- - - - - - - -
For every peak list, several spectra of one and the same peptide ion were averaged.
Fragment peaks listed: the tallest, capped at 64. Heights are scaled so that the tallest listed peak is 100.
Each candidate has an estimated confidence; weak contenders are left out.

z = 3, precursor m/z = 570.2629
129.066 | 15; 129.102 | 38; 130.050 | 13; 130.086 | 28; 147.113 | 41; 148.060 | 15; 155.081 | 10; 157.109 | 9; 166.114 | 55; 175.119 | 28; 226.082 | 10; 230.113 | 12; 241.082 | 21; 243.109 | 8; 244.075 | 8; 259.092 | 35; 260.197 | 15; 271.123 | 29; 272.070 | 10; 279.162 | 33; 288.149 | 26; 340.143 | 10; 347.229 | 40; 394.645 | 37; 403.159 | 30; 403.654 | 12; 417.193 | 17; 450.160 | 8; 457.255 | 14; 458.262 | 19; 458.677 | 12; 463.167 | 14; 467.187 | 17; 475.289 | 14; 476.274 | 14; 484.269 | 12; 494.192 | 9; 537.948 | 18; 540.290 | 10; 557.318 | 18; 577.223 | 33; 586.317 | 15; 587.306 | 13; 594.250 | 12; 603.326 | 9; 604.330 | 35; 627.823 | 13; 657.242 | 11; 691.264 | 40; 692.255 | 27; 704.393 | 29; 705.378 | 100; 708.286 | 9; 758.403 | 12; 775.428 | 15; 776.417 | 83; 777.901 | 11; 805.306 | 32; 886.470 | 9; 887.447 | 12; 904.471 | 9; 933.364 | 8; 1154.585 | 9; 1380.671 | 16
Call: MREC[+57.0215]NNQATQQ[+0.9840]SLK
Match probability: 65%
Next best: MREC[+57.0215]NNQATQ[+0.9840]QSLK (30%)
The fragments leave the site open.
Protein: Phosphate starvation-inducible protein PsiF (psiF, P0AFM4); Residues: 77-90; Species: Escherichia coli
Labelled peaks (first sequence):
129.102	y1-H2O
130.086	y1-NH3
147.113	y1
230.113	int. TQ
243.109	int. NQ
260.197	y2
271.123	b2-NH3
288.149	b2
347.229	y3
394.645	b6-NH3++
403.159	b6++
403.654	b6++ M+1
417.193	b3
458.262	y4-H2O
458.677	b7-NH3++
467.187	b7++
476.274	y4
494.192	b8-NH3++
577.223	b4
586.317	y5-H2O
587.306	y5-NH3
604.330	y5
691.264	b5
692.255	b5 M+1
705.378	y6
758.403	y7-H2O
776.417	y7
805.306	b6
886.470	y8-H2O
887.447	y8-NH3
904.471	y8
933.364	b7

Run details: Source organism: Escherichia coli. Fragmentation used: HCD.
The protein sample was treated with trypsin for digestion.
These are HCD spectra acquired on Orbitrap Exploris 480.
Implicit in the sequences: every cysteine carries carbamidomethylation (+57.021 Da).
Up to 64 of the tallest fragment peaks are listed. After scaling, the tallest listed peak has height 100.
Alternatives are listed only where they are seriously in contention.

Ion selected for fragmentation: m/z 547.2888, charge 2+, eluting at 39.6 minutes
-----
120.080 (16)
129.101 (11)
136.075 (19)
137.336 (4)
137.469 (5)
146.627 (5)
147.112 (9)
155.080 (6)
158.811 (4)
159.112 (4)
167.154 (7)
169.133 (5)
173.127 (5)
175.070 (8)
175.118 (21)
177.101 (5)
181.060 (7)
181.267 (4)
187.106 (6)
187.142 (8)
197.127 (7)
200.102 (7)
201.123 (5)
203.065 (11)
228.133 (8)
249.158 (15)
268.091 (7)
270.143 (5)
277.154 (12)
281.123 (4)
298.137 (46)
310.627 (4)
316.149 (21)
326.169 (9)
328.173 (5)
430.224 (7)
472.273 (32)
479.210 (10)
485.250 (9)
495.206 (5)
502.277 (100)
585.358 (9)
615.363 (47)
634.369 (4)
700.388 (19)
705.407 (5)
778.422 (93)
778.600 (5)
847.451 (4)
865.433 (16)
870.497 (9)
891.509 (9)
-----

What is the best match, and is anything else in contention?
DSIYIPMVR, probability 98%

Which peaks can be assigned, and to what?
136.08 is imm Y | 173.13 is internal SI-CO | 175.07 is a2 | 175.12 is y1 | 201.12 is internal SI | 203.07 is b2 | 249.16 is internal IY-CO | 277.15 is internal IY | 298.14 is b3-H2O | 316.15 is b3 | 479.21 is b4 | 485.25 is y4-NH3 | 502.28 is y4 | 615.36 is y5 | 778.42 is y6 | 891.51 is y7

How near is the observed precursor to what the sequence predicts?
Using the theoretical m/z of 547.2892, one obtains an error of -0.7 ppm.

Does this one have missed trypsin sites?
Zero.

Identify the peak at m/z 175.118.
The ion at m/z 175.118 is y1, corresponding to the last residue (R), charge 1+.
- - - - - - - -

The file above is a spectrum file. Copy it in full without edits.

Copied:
For every peak list, several spectra of one and the same peptide ion were averaged.
Fragment peaks listed: the tallest, capped at 64. Heights are scaled so that the tallest listed peak is 100.
Each candidate has an estimated confidence; weak contenders are left out.

z = 3, precursor m/z = 570.2629
129.066 | 15; 129.102 | 38; 130.050 | 13; 130.086 | 28; 147.113 | 41; 148.060 | 15; 155.081 | 10; 157.109 | 9; 166.114 | 55; 175.119 | 28; 226.082 | 10; 230.113 | 12; 241.082 | 21; 243.109 | 8; 244.075 | 8; 259.092 | 35; 260.197 | 15; 271.123 | 29; 272.070 | 10; 279.162 | 33; 288.149 | 26; 340.143 | 10; 347.229 | 40; 394.645 | 37; 403.159 | 30; 403.654 | 12; 417.193 | 17; 450.160 | 8; 457.255 | 14; 458.262 | 19; 458.677 | 12; 463.167 | 14; 467.187 | 17; 475.289 | 14; 476.274 | 14; 484.269 | 12; 494.192 | 9; 537.948 | 18; 540.290 | 10; 557.318 | 18; 577.223 | 33; 586.317 | 15; 587.306 | 13; 594.250 | 12; 603.326 | 9; 604.330 | 35; 627.823 | 13; 657.242 | 11; 691.264 | 40; 692.255 | 27; 704.393 | 29; 705.378 | 100; 708.286 | 9; 758.403 | 12; 775.428 | 15; 776.417 | 83; 777.901 | 11; 805.306 | 32; 886.470 | 9; 887.447 | 12; 904.471 | 9; 933.364 | 8; 1154.585 | 9; 1380.671 | 16
Call: MREC[+57.0215]NNQATQQ[+0.9840]SLK
Match probability: 65%
Next best: MREC[+57.0215]NNQATQ[+0.9840]QSLK (30%)
The fragments leave the site open.
Protein: Phosphate starvation-inducible protein PsiF (psiF, P0AFM4); Residues: 77-90; Species: Escherichia coli
Labelled peaks (first sequence):
129.102	y1-H2O
130.086	y1-NH3
147.113	y1
230.113	int. TQ
243.109	int. NQ
260.197	y2
271.123	b2-NH3
288.149	b2
347.229	y3
394.645	b6-NH3++
403.159	b6++
403.654	b6++ M+1
417.193	b3
458.262	y4-H2O
458.677	b7-NH3++
467.187	b7++
476.274	y4
494.192	b8-NH3++
577.223	b4
586.317	y5-H2O
587.306	y5-NH3
604.330	y5
691.264	b5
692.255	b5 M+1
705.378	y6
758.403	y7-H2O
776.417	y7
805.306	b6
886.470	y8-H2O
887.447	y8-NH3
904.471	y8
933.364	b7

Run details: Source organism: Escherichia coli. Fragmentation used: HCD.
The protein sample was treated with trypsin for digestion.
These are HCD spectra acquired on Orbitrap Exploris 480.
Implicit in the sequences: every cysteine carries carbamidomethylation (+57.021 Da).
Up to 64 of the tallest fragment peaks are listed. After scaling, the tallest listed peak has height 100.
Alternatives are listed only where they are seriously in contention.

Ion selected for fragmentation: m/z 547.2888, charge 2+, eluting at 39.6 minutes
-----
120.080 (16)
129.101 (11)
136.075 (19)
137.336 (4)
137.469 (5)
146.627 (5)
147.112 (9)
155.080 (6)
158.811 (4)
159.112 (4)
167.154 (7)
169.133 (5)
173.127 (5)
175.070 (8)
175.118 (21)
177.101 (5)
181.060 (7)
181.267 (4)
187.106 (6)
187.142 (8)
197.127 (7)
200.102 (7)
201.123 (5)
203.065 (11)
228.133 (8)
249.158 (15)
268.091 (7)
270.143 (5)
277.154 (12)
281.123 (4)
298.137 (46)
310.627 (4)
316.149 (21)
326.169 (9)
328.173 (5)
430.224 (7)
472.273 (32)
479.210 (10)
485.250 (9)
495.206 (5)
502.277 (100)
585.358 (9)
615.363 (47)
634.369 (4)
700.388 (19)
705.407 (5)
778.422 (93)
778.600 (5)
847.451 (4)
865.433 (16)
870.497 (9)
891.509 (9)
-----

What is the best match, and is anything else in contention?
DSIYIPMVR, probability 98%

Which peaks can be assigned, and to what?
136.08 is imm Y | 173.13 is internal SI-CO | 175.07 is a2 | 175.12 is y1 | 201.12 is internal SI | 203.07 is b2 | 249.16 is internal IY-CO | 277.15 is internal IY | 298.14 is b3-H2O | 316.15 is b3 | 479.21 is b4 | 485.25 is y4-NH3 | 502.28 is y4 | 615.36 is y5 | 778.42 is y6 | 891.51 is y7

How near is the observed precursor to what the sequence predicts?
Using the theoretical m/z of 547.2892, one obtains an error of -0.7 ppm.

Does this one have missed trypsin sites?
Zero.

Identify the peak at m/z 175.118.
The ion at m/z 175.118 is y1, corresponding to the last residue (R), charge 1+.